I can relate with the braider more than the barber in this instance.  When I was in middle school,

I was buying, trading and selling sports cards.  During the week, I would sell cards to my friends at school—there was a markup of course, and I always made a profit.  On the weekends, I would set up a small stand at the Jane and Finch Mall.  I had a few signed cards and realized that having them autographed increased their value significantly.  Once I knew the profit I could capitalize on, I focused on authentic, autographed cards–gave me a competitive edge, and as a youth, I had an advantage over adults who were selling the same product and paying more expenses.

Once I reached high school, my mentality changed and I was more mature.  I was in the numbers game (I probably shouldn’t be telling you this, but I will).  Every morning, I would walk through the school hallways and take wagers on scores for the night’s hockey games.  For example, a student would predict the score to be Maple Leafs 3 – Senators 2.  Once a combination has been picked, it wasn’t available to other betters.  Soon I had dozens of students who wanted to bet on games which allowed the pool to grow significantly.  Each bet was $5, and the winner would collect half of the pool.  I would keep the remainder for my hard 20 minutes of work.  This hustle was a daily adventure for me, and taught me the importance of communicating, and I still use some of these basic skills in my daily life. 

When I finished high school, I enrolled in college, mostly to placate to my parents.  I soon dropped out of my business management program and embarked on my first internet business.  I created an online store selling custom shoes and t-shirts and operated out of my Jane and Lawrence apartment.  I was a one-man-operation and used my living room to design and screen print my shirts, inviting clients over to try on clothes.  Each person who came over converted into channels of promotion and by my third year, I had celebrities wearing my branded clothes, making over $15,000 a day in online sales.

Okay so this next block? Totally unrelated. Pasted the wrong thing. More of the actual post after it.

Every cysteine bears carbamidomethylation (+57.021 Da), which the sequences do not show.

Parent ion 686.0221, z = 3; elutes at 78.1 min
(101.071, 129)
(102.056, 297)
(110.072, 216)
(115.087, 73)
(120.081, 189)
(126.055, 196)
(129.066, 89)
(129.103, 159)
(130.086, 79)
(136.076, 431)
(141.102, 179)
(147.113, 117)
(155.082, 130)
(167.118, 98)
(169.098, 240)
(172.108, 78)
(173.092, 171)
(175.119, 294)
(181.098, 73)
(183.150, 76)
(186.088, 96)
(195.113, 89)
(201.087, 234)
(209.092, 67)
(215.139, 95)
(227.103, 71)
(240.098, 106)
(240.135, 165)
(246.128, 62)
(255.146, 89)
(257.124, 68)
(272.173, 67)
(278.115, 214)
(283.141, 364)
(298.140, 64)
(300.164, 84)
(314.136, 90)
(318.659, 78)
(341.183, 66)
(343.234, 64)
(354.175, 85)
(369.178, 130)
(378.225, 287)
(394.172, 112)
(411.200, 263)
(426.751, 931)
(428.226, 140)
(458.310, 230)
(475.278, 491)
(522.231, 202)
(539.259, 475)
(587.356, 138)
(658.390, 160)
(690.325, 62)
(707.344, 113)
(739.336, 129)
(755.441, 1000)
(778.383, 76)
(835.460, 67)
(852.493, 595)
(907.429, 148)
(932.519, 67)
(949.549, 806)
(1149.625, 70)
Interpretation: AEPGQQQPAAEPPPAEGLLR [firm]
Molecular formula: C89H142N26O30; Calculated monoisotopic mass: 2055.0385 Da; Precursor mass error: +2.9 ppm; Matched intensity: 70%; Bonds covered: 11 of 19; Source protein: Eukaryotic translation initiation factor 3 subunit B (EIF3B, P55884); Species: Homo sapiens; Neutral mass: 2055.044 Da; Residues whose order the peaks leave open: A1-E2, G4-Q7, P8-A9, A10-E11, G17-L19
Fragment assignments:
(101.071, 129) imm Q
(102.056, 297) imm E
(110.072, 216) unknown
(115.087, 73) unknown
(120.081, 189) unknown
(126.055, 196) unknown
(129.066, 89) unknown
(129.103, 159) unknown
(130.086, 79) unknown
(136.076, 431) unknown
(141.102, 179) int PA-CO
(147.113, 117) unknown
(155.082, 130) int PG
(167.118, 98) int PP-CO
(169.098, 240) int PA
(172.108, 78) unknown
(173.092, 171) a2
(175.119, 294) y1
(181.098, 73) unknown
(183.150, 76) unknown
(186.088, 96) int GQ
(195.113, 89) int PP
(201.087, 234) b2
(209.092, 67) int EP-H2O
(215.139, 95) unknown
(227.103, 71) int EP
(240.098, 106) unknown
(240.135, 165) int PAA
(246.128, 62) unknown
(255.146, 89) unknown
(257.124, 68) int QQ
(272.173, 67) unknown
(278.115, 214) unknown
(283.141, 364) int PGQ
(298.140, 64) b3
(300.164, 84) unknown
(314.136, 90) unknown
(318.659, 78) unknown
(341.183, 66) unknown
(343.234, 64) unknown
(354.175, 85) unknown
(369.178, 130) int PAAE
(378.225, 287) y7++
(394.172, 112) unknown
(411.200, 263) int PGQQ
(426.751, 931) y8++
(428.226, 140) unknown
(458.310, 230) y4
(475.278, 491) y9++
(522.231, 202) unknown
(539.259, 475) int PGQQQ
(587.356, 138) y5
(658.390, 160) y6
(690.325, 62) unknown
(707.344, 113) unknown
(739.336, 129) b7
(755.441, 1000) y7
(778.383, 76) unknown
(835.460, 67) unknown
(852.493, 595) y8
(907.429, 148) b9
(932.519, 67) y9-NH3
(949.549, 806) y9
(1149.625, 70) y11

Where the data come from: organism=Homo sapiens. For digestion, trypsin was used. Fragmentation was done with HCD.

Every one of my ventures was a small stepping stone to where I am now.  I’m currently the owner of A Nerd’s World, a creative agency that has two locations and employees 18 full-time staff.  We offer nearly ten services and are renowned for as having the best SEO in Toronto. We create over 1000 websites a year, and that number continues to grow. 

Like Angela Benton, David Duffield, the girl who braids, I have entrepreneurial drive.  Successful entrepreneurs are hardwired to set goals and surpass them.  My business is another stepping stone, and I will never be ready to stop—Each day presents new ideas, adventures, and business opportunities.  To me, the fun has just begun, and I look forward to a bright and busy future.


Chris A. Hughes